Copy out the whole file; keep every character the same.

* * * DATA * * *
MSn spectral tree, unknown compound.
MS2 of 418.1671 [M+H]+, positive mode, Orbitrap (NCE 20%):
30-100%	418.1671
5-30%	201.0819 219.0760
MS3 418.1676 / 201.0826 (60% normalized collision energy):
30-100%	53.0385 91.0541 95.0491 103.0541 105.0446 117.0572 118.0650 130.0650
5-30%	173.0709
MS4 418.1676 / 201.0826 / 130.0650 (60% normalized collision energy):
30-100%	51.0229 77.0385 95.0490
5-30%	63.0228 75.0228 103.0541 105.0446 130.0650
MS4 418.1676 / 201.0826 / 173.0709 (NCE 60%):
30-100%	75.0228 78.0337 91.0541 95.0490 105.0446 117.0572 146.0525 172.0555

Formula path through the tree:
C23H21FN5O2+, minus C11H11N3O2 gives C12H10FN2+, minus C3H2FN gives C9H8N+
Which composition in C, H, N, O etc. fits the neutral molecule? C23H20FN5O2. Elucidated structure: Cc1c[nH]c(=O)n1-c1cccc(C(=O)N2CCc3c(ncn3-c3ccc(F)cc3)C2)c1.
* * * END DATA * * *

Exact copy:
MSn spectral tree, unknown compound.
MS2 of 418.1671 [M+H]+, positive mode, Orbitrap (NCE 20%):
30-100%	418.1671
5-30%	201.0819 219.0760
MS3 418.1676 / 201.0826 (60% normalized collision energy):
30-100%	53.0385 91.0541 95.0491 103.0541 105.0446 117.0572 118.0650 130.0650
5-30%	173.0709
MS4 418.1676 / 201.0826 / 130.0650 (60% normalized collision energy):
30-100%	51.0229 77.0385 95.0490
5-30%	63.0228 75.0228 103.0541 105.0446 130.0650
MS4 418.1676 / 201.0826 / 173.0709 (NCE 60%):
30-100%	75.0228 78.0337 91.0541 95.0490 105.0446 117.0572 146.0525 172.0555

Formula path through the tree:
C23H21FN5O2+, minus C11H11N3O2 gives C12H10FN2+, minus C3H2FN gives C9H8N+
Which composition in C, H, N, O etc. fits the neutral molecule? C23H20FN5O2. Elucidated structure: Cc1c[nH]c(=O)n1-c1cccc(C(=O)N2CCc3c(ncn3-c3ccc(F)cc3)C2)c1.